Lapid: Proposed overhaul compromise a ploy by Netanyahu to stymie court

Opposition leader says he knew from the start that a ‘too good to be true’ offer would come right before PM’s trip to US

Yesh Atid chairman Yair Lapid speaks during a conference in Tel Aviv on September 10, 2023. (Flash90)
Yesh Atid chairman Yair Lapid speaks during a conference in Tel Aviv on September 10, 2023. (Flash90)

Opposition leader Yair Lapid said Sunday that the latest compromise proposed on the government’s judicial overhaul is a ploy intended to raise difficulties for High Court justices prior to this week’s hearing on the “reasonableness” law.

“The purpose [of the proposed compromise] is not to reach a consensus but to raise difficulties for the justices as they discuss the petitions,” Lapid said at a conference on social justice in Tel Aviv.

“I haven’t commented yet on the proposed compromise that was presented last week and not by chance,” the opposition leader added. “Already last month, I told the president’s team and my colleagues in the opposition: ‘I’m warning you ahead of time, a few days before the hearings and [Prime Minister Benjamin] Netanyahu’s trip to the US, all of a sudden a compromise will be offered that looks too good to be true.”

Besides creating difficulties for the justices, the Yesh Atid chairman said that the compromise was also aimed to make it easier for Netanyahu to receive a meeting with US President Joe Biden at the White House.

“This past week’s U-turn proved that it would have been better had we listened to my warning. Regardless, we must make every effort to prevent the strife amongst the nation. Contrary to the prime minister and his cabinet, we have a national responsibility toward the fate of this country,” Lapid said.

Nevertheless, Lapid did support one of the pillars of the compromise – a year-and-a-half-long moratorium on all judicial legislation. “Such a freeze must be protected in a Basic Law,” he said. “In the past, the coalition rejected that offer outright, but now it’s appeared in the compromise that was presented, so it seems that in the government there are also those who understand that it’s the right thing.”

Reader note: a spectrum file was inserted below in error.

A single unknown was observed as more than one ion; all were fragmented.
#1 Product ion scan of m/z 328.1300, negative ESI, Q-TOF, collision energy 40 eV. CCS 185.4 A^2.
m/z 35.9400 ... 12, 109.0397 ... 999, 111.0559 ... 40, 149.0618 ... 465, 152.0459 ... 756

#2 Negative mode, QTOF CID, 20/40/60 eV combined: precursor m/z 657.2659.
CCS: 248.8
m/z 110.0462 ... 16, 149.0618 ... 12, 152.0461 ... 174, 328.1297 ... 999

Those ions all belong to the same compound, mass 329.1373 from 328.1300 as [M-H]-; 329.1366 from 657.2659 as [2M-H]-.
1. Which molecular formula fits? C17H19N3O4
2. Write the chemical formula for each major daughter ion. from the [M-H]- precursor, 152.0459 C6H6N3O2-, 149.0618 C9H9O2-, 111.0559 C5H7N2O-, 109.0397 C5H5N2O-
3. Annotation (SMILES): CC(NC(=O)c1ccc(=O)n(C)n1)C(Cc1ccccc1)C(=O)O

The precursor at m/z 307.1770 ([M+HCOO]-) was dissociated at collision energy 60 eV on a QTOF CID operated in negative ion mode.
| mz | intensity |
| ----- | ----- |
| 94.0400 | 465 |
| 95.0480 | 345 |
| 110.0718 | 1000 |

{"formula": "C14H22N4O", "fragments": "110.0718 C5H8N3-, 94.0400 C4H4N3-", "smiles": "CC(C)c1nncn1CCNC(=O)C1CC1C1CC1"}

President Isaac Herzog hosts delegations from Likud, Yesh Atid and National Unity for judicial overhaul negotiations at his residence in Jerusalem, March 28, 2023. (Kobi Gideon/GPO)

Last week, President Isaac Herzog’s office revealed that he has been hosting ongoing cross-aisle talks to prevent a “constitutional crisis,” while noting that no agreements had been reached.

The purported framework of the agreement would see the government advance a “softer” version of the recently passed law voiding the reasonableness standard for cabinet and ministerial decisions; an 18-month freeze on efforts to reshape the Judicial Selection Committee; and a requirement of seven out of nine members of the Judicial Selection Committee for all appointments, including the Supreme Court president.

The High Court of Justice is set to debate on Tuesday several petitions against the reasonableness law, setting up a potential constitutional showdown with Netanyahu’s government, which has not committed to abide by a court decision on the matter.

Benny Gantz, head of the National Unity party, said that while he supports dialogue and compromise, Netanyahu’s plea was plainly “spin,” since Justice Minister Yariv Levin and other coalition hardliners have publicly rejected the latest Herzog formula and Netanyahu, therefore, cannot deliver sufficient coalition support for an agreement that safeguards democracy.

Benny Gantz gives a speech on September 5, 2023 responding to Prime Minister Benjamin Netanyahu plea for talks on the judicial overhaul. (Courtesy)

Herzog hosted months of compromise talks between coalition and opposition figures earlier this year, which were indefinitely halted in June, due to a fight over electing MKs to the Judicial Selection Committee.

The overhaul plan has faced months of mass protests alongside warnings from economic and legal figures who say it will damage the country. Opponents have organized weekly demonstrations and strikes while thousands of reserve soldiers have said they will stop performing their duties if legislation of the scheme continues.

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